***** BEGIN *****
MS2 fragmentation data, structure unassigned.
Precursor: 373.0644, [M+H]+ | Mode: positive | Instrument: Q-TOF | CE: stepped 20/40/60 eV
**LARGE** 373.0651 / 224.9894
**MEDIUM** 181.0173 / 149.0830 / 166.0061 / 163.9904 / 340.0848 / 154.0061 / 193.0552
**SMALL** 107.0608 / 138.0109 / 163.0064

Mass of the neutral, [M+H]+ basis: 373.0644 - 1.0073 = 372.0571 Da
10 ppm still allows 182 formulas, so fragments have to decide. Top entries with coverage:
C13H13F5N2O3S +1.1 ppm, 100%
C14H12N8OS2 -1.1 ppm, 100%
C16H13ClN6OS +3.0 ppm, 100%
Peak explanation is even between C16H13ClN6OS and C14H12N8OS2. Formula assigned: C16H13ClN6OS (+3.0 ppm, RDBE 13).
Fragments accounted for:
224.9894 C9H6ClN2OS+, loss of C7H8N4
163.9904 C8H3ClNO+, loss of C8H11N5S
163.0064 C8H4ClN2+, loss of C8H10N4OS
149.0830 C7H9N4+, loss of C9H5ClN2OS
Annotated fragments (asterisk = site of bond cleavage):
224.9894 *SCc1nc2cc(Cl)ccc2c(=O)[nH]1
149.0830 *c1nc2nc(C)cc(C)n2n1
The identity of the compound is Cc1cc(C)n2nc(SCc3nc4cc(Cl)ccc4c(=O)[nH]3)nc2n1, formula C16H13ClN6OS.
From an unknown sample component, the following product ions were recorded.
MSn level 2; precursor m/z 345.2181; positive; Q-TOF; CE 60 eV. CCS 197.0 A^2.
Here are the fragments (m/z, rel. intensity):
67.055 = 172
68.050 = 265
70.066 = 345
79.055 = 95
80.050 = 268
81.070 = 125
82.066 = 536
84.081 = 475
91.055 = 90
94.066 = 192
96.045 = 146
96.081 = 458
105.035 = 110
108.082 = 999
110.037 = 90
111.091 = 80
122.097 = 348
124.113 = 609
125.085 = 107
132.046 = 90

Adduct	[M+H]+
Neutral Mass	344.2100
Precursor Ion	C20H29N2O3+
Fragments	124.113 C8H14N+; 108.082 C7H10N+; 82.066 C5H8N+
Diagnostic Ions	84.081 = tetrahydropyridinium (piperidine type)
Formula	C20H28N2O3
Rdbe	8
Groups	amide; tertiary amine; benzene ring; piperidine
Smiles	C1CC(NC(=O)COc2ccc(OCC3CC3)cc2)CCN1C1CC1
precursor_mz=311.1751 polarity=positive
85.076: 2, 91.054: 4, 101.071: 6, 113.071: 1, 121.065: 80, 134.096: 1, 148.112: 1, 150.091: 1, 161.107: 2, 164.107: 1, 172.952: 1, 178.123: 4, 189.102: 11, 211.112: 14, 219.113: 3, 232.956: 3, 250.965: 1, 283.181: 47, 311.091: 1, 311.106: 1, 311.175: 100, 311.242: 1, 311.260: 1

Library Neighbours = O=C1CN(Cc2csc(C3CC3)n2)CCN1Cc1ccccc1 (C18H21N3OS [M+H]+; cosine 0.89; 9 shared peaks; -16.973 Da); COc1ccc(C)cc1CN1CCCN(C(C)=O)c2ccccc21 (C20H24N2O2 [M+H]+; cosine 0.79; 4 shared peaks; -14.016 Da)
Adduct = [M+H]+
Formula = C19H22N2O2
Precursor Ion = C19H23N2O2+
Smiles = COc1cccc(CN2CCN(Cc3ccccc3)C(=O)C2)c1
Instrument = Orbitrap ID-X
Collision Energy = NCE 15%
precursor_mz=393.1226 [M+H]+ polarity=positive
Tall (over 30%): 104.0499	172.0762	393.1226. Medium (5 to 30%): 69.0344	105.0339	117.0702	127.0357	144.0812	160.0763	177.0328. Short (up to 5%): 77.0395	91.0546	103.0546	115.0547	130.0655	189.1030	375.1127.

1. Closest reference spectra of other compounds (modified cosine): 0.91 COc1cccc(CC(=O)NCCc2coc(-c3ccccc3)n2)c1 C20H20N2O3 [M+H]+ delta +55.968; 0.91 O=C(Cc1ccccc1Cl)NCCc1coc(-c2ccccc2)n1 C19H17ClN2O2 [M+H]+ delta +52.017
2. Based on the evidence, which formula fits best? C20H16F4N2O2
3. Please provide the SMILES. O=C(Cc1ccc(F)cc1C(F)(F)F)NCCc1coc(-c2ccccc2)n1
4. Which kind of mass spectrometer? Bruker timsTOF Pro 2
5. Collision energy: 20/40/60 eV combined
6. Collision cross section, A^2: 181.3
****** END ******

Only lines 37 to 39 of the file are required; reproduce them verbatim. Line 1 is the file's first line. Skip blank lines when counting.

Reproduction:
108.082 = 999
110.037 = 90
111.091 = 80